Learning Goal: I’m working on a creative writing multi-part question and need an explanation and answer to help me learn.
Write your “________________ Education” to explore and answer the question: Who am I and for what do I stand when I consider my life, including my experiences, my education, my culture, my society, or my future?
You’re not required to focus on your educational grade levels, as Alexie does, you may choose to develop twelve levels of something else. For example, one former scholar wrote about her diagnosis of, struggle with, and triumph over cancer. The possibilities are many.
Your “_____________ Education” must meet the following requirements:
- Write your “____________________ Education,” following Alexie’s structure of individual grades/experiences/steps/moments/whatever other identifier you wish to use for individual experiences as well as the two-column format. Unlike Alexie’s Victor Joseph character, however, your essay will be nonfiction (autobiographical), which means you embody the speaker. Write what you know; trust in your experiences to develop a unique essay. As Oscar Wilde said, “Be yourself; everyone else is taken.”
- Your essay must possess ethos, pathos, logos, and kairos. Remember, ethos is your credibility, the persona and image of yourself you present as someone whose words we can trust; logos is your logical way of delivering and developing your meaning, including your examples, experiences, structure, and whatever other evidence you use to support your argument; pathos is the emotional impact your words and your essay delivers, including how you make us feel throughout the reading experience; and kairos is the timeliness of your essay. Kairos asks whether your essay addresses a contemporary and, preferably, timeless concern; does your essay somehow fit in or complement or speak to the wider concerns affecting most of us?
- Make concessions as well as refutations; however, do so implicitly, as Alexie does; that is, perform—don’t tell/lecture. Concede to a potential counterargument to your implicit argument, but find a way to refute that argument by showing us how it is not valid. Identify each using endnotes or footnotes.
- Your essay must contain a rhetorical purpose; that is, it must develop an implicit argument. The difference between an implicit/explicit argument is simple. Consider the claim, “pit-bulls are dangerous dogs.” An explicit argument provides evidence to support that claim. In an implicit argument, however, the claim, “pit-bulls are dangerous dogs,” is not made directly; rather, we see how they are/n’t dangerous within the narrative.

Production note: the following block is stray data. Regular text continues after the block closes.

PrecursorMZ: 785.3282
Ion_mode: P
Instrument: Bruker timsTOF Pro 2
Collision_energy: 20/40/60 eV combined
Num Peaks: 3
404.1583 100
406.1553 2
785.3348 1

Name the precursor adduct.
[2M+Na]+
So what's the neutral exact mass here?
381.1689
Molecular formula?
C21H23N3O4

- Formulate a FATt thesis sentence introducing the Focus (argument/point/conclusion) of your essay, the author (you!), the title, and the text type (we’ll call it an “essay”).
- You need to include the same literary devices Alexie uses, including juxtaposition, hyperbole, paradox, irony, symbolism, and stereotype. Each device must be used purposefully; don’t just use, for example, hyperbole for the sake of hyperbole. Identify each using endnotes or footnotes.
- You need to include at least one purposeful example of connotation; that is, use a word that could contain multiple connotative meanings. Identify it using an endnotes or footnotes.
- Purposefully incorporate at least five key vocabulary words learned this semester and bold each for easy identification.
- Show; don’t tell. Depend on the imagery, the visualization, and the action to convey meaning. Do not spell out your meaning for the reader; let your reader interpret your meanings independently. That is, perform your meaning.
- Your “_________________ Education” cannot exceed two pages; it must mirror Alexie’s format of two columns, front and back/first page and second page
- Your “_________________ Education” must be at least 1,500 words.
- Create a cover page to include the title, your name, and the FATt thesis of your essay
- Include your endnotes on a separate page or on your cover page; if using footnotes, they’ll appear on the page in which you use them.